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Studyworld Studynotes
\Studyworld\ Studyworld Studynotes \ Silas Marner:
Part 1, Chapters 13, 14, and 15

Part One, Chapter Thirteen

We're back at the Red House. It's later in the evening, and the guests have gotten drunker. Godfrey has his eyes trained on Nancy, who's sitting with her father. When he raises his eyes from looking at her, though, he sees Silas coming through the door with his child. Silas comes in and asks to see the doctor. There's a woman by his cottage, he says, in need of medical attention. He thinks she may be dead.

Everyone begins speculating about whose child it is, and Godfrey is in the uncomfortable position of having to play along with not knowing the child. He asks himself if he is indeed certain that it's his daughter. One of the women suggests that Silas leave the child at the Red House, but Silas is adamant about keeping her -- a reaction that surprises him. He hadn't realized that he wanted her so very much.

Godfrey and Dolly Winthrop set out in the snow to find the body. He is secretly hoping that Molly is dead, for then he can marry Nancy. He swears to himself that if this is so he'll be nothing but good in the future. When they arrive at the cottage, Godfrey is informed that Molly is dead.

Godfrey steps into Silas' home and finds him sitting with the child. When she sees him, she doesn't appear to recognize him, which makes Godfrey simultaneously regretful and pleased. She can make no claims on him. Silas states his intentions now to keep the child, and Godfrey returns home relieved.



Part One, Chapter Fourteen

Silas' decision to keep the child further warms the hearts of the villagers towards him. The women, especially, fly to his aid, giving him advice and bringing him hand-me-down clothes. Dolly comes by with a package for him, and together they bathe the child. Silas doesn't mention how the child got in, since he suspects that he may have been in one of his trances -- not unlike the time he fell into a fit at church in Lantern Yard -- when she came in, unnoticed.

Dolly suggests at this point that Silas get the girl christened; she believes that, without it, the child won't be as easily accepted by the villagers. Silas evinces some ignorance about the process of christening, and Dolly tells him that, first of all, he has to give the child a name in order to be christened. He says that both his mother and sister were named Hephzibah. Dolly asks if there was a nickname that they gave to his sister, and he says she was called Eppie. So that's what this girl will be called.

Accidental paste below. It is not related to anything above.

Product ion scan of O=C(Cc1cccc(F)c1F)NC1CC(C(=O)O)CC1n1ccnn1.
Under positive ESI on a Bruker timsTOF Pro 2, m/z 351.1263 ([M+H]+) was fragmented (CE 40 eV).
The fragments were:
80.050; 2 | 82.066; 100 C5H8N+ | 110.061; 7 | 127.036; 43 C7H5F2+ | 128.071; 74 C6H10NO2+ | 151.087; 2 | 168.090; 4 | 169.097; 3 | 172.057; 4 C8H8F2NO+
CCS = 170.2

Eppie is indeed christened, and so Silas goes for the first time to the church in Raveloe.

As the weeks and months pass, he notices that whereas when he was obsessed with his gold his thoughts operated in a kind of repetitive loop, thinking only about his hoard, now that he has Eppie his thoughts are much more variegated. Eppie is always changing and growing. She has hopes and desires -- things that push Silas, we're told, to think less repetitively, and more towards a future. Eppie distracts Silas from his work, and he allows this, even enjoying the distraction. He takes to taking long walks when the weather's good, carrying Eppie to his favorite spots so that they can enjoy the scenery together.



Part one, Chapter Fifteen

Godfrey, of course, watches Eppie's progress with more interest than the rest of the villagers. He is careful not to manifest his stakes here, however. He's become happy. Dunstan hasn't returned to reveal his secret, and so he feels that he has begun a new life. His relationship with Nancy, moreover, is progressing nicely. He is also determined to make sure that Eppie in some way receives part of her birthright. He wants to do well by her.

Browse all Studyworld Studynotes

Historical Context
Main Characters
Points to Ponder
Did You Know
Plot Summary
Part 1, Chapter 1
Part 1, Chapters 2 and 3
Part 1, Chapters 4, 5 and 6
Part 1, Chapters 7,8, and 9
Part 1, Chapters 10, 11, and 12
Part 1, Chapters 13, 14, and 15
Part 2, Chapters 16 and 17
Part 2, Chapters 18, 19, and 20
Part 2, Chapters 20 and 21
Part 2, Conclusion


 

 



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